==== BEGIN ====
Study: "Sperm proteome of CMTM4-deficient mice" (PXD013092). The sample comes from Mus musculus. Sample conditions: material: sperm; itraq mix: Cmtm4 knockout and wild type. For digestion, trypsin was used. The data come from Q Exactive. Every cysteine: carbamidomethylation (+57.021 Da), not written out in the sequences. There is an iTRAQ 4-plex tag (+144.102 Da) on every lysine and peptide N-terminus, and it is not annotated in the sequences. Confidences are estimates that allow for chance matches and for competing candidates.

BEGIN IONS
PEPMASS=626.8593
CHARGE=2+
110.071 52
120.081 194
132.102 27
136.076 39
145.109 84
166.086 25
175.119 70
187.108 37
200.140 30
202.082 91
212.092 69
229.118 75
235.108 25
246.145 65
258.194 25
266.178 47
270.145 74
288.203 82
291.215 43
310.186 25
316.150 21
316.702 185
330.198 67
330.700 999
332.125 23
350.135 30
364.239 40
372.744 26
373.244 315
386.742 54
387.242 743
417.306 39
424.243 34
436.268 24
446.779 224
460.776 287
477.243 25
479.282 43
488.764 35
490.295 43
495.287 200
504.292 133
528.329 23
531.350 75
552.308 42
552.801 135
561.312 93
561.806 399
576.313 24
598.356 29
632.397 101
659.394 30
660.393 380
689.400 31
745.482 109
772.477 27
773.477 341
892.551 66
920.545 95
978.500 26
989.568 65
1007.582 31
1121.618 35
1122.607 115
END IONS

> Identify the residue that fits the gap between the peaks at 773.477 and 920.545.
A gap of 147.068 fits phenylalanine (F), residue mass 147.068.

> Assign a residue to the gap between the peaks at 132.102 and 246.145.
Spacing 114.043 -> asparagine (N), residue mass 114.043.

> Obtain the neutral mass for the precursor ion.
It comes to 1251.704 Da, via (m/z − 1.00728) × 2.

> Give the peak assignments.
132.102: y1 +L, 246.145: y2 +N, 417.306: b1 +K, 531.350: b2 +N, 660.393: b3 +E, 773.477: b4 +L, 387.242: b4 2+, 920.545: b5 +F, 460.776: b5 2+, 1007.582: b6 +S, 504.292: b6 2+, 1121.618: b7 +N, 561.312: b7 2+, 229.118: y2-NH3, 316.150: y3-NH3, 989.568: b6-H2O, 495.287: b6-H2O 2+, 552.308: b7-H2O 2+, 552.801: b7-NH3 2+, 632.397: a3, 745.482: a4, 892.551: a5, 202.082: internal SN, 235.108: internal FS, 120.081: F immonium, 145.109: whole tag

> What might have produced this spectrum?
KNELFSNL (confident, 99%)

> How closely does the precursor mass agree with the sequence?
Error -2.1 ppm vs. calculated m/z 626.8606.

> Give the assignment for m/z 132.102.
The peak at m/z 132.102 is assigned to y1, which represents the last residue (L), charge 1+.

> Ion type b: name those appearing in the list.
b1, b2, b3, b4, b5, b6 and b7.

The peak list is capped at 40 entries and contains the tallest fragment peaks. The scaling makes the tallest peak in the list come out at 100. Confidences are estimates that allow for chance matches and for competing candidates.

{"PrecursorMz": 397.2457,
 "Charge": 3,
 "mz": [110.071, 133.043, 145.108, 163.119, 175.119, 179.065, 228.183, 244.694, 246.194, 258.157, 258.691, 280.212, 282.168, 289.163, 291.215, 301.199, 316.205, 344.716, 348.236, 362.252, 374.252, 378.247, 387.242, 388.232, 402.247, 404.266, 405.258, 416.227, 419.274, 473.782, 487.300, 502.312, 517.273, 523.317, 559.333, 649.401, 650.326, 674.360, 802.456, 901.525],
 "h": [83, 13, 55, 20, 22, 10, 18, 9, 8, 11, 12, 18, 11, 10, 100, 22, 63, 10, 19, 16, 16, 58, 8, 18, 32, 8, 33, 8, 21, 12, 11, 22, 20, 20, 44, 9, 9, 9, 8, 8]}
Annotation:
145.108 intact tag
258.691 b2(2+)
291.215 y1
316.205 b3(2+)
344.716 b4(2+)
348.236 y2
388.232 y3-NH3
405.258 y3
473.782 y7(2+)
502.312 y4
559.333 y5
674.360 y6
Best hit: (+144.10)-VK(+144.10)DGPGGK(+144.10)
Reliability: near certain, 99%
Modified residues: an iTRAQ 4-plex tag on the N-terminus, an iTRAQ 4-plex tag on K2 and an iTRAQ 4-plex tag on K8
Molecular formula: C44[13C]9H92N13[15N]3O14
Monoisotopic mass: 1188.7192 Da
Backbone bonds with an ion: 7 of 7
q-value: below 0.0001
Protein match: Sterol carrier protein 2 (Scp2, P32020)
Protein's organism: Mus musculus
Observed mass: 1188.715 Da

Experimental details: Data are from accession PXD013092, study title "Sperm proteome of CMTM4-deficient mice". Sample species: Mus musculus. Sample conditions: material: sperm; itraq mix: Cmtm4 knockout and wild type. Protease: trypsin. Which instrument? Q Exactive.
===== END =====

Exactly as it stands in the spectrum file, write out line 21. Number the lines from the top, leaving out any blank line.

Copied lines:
270.145 74